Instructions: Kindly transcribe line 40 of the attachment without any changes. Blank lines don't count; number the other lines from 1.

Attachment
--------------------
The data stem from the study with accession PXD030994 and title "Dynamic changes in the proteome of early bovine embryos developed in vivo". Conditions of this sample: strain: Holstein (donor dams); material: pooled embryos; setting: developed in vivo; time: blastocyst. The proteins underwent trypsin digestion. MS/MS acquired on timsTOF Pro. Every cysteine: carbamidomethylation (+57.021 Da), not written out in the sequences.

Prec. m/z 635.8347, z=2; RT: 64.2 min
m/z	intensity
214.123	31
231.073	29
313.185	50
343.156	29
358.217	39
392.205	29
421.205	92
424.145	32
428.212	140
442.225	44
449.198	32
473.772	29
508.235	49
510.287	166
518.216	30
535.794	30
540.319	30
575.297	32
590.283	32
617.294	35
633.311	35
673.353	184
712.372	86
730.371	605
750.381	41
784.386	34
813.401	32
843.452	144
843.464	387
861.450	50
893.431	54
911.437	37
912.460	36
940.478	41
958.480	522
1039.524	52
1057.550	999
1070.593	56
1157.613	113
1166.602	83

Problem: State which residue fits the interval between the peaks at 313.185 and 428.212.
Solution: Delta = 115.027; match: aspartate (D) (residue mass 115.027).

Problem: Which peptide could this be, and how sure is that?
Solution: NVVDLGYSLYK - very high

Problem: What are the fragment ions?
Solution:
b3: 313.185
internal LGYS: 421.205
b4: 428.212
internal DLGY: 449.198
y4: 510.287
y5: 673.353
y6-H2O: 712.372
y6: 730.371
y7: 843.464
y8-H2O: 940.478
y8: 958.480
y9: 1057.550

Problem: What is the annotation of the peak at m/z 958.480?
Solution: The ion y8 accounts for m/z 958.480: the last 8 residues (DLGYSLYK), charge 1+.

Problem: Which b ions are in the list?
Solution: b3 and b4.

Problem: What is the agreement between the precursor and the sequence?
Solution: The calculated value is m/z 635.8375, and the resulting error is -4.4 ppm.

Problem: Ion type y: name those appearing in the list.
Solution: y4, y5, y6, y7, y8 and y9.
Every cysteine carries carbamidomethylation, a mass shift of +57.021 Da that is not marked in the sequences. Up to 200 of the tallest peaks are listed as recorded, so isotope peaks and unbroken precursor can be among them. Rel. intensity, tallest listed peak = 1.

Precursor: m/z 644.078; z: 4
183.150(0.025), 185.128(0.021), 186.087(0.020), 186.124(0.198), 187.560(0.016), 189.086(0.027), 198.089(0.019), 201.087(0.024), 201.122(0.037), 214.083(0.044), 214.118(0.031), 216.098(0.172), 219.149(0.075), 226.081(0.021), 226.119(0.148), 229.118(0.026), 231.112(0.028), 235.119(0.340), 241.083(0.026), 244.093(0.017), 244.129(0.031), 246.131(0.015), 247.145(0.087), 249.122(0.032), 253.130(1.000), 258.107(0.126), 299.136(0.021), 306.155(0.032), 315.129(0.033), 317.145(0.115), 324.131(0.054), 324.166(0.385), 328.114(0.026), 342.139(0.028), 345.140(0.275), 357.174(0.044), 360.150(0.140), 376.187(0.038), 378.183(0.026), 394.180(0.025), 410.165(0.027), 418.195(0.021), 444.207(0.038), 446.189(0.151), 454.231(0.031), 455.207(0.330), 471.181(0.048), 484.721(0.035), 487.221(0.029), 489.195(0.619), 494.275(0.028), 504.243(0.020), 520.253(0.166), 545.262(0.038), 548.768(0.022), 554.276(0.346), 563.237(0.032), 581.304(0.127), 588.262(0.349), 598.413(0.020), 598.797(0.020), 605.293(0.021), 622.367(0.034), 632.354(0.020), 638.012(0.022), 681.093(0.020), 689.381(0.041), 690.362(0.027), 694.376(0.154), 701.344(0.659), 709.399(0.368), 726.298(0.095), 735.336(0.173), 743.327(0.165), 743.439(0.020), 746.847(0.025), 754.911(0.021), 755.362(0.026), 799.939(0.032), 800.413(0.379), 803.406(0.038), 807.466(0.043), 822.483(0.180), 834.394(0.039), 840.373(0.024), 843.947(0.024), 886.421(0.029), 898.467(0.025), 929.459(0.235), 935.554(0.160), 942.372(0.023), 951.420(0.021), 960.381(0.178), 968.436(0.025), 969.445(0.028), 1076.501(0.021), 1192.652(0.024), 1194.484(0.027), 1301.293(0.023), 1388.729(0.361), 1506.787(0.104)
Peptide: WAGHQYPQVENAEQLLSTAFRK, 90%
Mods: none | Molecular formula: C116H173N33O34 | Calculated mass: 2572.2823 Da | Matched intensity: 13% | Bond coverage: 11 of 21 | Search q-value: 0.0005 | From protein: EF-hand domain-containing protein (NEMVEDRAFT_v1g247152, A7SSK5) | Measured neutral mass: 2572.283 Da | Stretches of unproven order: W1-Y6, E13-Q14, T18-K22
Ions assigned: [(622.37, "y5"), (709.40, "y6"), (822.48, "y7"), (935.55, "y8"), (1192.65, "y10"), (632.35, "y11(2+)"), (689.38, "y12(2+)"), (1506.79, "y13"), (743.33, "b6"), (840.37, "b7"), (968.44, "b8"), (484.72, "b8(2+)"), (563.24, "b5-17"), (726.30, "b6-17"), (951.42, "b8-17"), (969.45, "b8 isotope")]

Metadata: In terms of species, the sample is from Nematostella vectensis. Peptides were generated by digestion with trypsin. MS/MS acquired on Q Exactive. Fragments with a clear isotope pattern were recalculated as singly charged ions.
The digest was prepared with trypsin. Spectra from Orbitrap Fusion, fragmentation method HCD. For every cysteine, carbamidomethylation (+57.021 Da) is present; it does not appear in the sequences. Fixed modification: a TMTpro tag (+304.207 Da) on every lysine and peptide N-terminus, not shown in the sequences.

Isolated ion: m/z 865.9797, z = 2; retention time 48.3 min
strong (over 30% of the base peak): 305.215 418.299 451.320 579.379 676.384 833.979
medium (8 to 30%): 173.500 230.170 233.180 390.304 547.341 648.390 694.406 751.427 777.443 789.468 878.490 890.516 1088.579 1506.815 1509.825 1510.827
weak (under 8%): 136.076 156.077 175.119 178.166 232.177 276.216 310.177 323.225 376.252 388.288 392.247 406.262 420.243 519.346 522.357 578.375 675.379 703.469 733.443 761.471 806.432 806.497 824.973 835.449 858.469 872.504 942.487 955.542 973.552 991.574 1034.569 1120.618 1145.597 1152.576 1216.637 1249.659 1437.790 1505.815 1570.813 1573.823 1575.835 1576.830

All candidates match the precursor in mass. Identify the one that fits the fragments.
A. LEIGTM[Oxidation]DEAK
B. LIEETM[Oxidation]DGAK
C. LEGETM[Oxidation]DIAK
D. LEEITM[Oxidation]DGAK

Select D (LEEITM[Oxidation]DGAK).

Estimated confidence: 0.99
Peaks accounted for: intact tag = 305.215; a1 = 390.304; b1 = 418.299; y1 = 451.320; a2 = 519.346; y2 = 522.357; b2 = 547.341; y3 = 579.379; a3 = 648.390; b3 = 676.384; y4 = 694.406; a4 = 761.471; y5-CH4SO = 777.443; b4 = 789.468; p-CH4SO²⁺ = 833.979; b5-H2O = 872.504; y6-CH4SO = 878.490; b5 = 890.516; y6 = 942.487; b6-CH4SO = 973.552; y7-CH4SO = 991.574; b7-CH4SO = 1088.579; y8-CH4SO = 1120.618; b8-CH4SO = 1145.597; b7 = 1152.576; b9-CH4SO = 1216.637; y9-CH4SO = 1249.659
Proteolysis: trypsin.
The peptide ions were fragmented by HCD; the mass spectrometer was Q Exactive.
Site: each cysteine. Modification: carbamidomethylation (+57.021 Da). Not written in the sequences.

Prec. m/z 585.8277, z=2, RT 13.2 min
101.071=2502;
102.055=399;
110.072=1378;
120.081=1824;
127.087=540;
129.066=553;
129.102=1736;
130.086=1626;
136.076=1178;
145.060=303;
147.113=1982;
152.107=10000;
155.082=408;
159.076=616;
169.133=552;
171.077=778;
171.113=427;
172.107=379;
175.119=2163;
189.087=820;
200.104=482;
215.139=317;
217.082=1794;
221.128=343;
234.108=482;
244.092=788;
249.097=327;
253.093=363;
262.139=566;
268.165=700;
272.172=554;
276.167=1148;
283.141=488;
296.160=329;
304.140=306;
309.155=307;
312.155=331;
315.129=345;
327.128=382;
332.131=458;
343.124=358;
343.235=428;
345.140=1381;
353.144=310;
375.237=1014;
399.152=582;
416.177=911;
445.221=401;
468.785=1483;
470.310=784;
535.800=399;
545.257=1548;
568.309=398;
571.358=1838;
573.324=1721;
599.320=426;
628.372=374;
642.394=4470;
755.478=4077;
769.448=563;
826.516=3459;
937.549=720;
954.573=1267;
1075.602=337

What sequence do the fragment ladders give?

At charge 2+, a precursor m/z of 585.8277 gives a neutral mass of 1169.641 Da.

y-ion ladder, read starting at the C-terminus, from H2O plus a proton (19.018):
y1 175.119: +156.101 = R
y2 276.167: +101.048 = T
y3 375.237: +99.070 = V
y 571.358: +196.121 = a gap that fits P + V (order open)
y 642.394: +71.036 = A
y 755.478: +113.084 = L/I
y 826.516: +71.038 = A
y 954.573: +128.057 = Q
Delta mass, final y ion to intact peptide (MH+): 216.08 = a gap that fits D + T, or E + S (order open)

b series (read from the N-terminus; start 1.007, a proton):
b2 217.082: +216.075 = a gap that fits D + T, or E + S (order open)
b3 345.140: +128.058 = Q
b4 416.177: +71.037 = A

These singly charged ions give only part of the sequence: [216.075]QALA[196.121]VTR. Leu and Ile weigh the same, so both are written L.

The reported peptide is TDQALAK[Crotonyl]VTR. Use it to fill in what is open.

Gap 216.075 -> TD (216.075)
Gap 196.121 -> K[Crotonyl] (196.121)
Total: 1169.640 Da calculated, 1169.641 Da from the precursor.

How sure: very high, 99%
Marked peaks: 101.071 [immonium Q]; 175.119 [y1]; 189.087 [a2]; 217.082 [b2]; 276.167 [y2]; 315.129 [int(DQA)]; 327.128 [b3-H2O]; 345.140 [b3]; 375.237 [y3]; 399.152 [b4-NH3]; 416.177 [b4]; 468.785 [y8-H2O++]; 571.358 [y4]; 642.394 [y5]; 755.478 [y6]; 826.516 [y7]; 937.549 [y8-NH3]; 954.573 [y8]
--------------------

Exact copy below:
1057.550	999